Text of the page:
Safety at Any Price: Assessing the Impact of Homeland Security Spending in U.S. Cities   [open pdf - 4MB]

"American cities have long been symbols of strength, freedom, progress and ingenuity, representing some of the best our nation has to offer. The threat of an urban terror attack, however, has made many feel less safe than they used to. While most of our cities have never been struck from the weapons of terrorists, we know the possibility is a real one. In 1995, the bombing of the Alfred P. Murrah Federal Building in Oklahoma City, Oklahoma, which killed 168 people and injured more than 800, showed our nation the horrors of a terror attack in a major city. In the years that followed, attempted terrorist attacks like at the Seattle millennial celebration in 1999 were thankfully disrupted by law enforcement authorities. Of course, everything changed when New York City and Washington, D.C. were attacked in 2001. Americans understood that an organized enemy was plotting and attempting spectacular terrorist attacks in American cities. For the past ten years, Americans have struggled to know just how to respond--including our leaders and elected officials. Sensing that many major cities were not fully prepared for another September 11th style attack, Congress gathered more than 20 agencies into a new Department of Homeland Security (DHS). DHS was tasked with managing several grant programs, including the Urban Area Security Initiative (UASI). UASI was one of several new federal programs aimed at ramping up preparedness and closing security gaps in major cities that were most at-risk. […] This report examines the UASI grant program, including a detailed review of 15 cities that have received funding through the program. It is intended to assess whether spending on DHS antiterrorism grants like UASI have made us safer, and whether the taxpayer dollars that have been spent on these programs have yielded an adequate return on investment in terms of improved security."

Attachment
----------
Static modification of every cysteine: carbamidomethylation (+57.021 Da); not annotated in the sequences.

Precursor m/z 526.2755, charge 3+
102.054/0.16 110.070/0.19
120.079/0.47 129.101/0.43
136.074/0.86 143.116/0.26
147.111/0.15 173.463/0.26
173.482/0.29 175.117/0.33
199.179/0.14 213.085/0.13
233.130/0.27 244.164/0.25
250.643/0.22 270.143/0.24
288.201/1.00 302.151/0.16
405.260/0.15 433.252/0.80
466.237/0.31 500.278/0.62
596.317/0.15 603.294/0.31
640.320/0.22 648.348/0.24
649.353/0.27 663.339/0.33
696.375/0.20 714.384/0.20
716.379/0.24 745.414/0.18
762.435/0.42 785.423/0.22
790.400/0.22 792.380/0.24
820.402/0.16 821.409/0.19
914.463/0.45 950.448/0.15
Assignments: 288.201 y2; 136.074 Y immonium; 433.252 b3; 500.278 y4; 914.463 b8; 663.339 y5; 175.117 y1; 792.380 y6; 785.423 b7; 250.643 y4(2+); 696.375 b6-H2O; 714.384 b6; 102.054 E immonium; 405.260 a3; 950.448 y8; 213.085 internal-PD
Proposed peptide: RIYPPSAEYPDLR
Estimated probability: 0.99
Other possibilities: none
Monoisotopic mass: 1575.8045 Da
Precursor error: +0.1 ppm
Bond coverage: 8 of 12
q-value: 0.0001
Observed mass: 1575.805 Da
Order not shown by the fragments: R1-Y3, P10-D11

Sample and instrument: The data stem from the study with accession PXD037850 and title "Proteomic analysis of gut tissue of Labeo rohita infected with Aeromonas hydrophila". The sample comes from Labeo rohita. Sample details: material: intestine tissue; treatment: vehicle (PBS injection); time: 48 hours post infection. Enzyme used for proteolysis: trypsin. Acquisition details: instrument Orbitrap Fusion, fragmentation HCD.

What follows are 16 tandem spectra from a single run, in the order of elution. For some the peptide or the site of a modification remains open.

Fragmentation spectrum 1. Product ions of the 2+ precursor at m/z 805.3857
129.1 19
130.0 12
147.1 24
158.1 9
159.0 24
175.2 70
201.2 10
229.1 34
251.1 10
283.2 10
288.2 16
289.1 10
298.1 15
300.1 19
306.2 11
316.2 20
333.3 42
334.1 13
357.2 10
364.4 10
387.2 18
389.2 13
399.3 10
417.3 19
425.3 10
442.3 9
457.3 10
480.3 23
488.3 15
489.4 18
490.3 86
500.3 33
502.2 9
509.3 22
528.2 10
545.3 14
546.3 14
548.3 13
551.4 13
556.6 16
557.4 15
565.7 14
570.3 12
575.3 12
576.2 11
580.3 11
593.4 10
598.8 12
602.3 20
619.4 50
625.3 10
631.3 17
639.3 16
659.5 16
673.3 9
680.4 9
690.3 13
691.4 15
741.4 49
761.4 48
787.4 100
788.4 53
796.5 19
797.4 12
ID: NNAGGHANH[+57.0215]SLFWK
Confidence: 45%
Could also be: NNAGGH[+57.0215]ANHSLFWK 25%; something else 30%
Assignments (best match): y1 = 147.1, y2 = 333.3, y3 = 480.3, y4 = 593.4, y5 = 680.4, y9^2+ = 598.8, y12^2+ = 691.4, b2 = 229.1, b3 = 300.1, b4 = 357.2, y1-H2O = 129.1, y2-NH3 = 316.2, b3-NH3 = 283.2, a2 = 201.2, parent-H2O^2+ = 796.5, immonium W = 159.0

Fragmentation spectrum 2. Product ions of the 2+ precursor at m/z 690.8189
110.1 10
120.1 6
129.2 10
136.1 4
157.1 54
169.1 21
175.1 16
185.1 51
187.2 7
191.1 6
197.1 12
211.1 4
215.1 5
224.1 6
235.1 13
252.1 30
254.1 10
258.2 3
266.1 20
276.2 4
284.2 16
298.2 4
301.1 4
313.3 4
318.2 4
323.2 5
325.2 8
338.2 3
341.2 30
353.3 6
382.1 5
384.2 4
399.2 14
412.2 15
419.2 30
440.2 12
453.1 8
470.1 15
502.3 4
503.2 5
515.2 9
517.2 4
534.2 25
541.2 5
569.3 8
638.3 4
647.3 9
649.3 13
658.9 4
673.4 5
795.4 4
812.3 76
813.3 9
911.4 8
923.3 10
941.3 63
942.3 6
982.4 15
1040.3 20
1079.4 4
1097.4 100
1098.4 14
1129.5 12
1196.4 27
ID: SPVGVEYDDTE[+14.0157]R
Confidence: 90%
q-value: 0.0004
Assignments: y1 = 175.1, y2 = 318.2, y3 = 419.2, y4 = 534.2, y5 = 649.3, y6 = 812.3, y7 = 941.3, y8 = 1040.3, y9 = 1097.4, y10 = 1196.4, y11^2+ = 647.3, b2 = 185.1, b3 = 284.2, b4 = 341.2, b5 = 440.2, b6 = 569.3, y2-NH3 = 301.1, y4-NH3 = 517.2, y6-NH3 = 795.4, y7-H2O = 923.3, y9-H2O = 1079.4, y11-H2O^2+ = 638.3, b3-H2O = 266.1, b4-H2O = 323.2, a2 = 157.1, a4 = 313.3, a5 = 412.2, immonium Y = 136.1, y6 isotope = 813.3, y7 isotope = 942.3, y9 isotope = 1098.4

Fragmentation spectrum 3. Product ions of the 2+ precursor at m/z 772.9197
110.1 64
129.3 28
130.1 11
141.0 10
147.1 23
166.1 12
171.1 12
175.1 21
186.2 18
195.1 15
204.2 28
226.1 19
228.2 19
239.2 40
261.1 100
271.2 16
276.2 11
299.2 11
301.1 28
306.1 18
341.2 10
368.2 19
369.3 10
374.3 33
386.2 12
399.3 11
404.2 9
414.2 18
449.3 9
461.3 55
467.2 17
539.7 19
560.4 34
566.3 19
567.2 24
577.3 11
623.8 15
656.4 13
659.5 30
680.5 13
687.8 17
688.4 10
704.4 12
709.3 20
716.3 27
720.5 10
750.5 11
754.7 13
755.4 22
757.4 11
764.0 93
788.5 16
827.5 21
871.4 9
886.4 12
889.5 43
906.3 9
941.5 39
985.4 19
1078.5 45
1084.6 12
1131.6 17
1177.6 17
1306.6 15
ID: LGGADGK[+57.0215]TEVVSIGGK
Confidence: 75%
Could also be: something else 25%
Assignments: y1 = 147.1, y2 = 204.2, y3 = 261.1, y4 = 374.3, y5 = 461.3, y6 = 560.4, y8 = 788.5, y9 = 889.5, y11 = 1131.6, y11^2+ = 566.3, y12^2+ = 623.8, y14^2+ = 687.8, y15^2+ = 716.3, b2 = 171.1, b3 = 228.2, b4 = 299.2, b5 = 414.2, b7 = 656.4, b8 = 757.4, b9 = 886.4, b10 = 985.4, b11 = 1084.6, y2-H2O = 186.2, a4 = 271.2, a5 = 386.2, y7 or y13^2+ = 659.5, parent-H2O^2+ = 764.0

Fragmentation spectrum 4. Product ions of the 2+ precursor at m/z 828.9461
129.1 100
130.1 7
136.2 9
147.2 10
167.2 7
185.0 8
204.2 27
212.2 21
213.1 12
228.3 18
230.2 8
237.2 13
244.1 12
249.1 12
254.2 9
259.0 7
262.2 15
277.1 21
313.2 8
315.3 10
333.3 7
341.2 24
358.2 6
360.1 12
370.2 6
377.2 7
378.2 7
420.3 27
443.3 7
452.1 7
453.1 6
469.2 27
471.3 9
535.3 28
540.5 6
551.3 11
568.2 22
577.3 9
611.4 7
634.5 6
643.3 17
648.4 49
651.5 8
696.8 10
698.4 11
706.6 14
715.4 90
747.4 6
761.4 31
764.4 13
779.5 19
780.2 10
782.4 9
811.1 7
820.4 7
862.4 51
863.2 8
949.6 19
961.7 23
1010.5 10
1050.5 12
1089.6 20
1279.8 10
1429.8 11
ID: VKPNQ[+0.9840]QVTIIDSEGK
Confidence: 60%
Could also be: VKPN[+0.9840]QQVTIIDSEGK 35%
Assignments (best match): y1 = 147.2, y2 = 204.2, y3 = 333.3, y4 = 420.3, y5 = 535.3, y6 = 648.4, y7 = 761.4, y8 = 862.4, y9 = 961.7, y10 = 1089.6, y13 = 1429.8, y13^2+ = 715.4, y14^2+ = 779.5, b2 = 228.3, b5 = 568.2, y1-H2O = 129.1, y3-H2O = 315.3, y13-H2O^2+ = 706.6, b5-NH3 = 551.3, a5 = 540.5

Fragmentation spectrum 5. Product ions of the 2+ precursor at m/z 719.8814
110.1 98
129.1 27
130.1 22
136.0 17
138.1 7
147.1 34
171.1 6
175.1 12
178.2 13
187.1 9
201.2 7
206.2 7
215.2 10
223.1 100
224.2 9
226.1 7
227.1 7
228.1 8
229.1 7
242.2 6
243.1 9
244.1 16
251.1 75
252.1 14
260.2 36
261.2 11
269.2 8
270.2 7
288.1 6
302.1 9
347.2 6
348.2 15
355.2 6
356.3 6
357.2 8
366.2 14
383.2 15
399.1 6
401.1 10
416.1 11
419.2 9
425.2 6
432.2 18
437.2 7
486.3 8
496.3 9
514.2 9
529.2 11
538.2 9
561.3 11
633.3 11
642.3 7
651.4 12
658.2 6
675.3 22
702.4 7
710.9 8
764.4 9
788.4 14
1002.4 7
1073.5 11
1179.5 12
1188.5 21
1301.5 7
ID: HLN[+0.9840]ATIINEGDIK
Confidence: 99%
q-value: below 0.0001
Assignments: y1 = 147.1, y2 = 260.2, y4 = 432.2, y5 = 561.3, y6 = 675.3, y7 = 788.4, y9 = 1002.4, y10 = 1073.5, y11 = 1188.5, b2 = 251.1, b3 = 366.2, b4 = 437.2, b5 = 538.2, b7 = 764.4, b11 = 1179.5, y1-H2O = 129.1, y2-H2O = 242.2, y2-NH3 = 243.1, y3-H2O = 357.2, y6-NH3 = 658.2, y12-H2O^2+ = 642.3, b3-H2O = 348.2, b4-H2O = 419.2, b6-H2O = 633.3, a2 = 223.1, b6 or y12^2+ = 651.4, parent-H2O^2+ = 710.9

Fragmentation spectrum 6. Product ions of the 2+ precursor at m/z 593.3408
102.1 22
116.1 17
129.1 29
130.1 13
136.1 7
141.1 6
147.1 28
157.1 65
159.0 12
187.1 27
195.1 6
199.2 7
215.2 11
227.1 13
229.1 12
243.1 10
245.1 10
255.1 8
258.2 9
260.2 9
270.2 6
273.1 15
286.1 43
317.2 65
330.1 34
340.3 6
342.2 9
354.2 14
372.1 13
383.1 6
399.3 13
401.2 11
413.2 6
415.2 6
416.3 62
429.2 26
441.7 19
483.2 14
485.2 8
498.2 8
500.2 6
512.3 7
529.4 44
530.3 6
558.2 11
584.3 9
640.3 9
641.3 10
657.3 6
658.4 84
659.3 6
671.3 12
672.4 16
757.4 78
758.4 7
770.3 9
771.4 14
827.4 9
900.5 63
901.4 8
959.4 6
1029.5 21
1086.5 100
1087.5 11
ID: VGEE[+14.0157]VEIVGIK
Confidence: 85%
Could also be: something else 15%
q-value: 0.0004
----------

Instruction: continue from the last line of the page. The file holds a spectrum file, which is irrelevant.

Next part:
Public Domain
Retrieved From:
Senator To, Coburn: /coburn.senate.gov/public/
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Listed on December 12, 2012 [Critical Releases]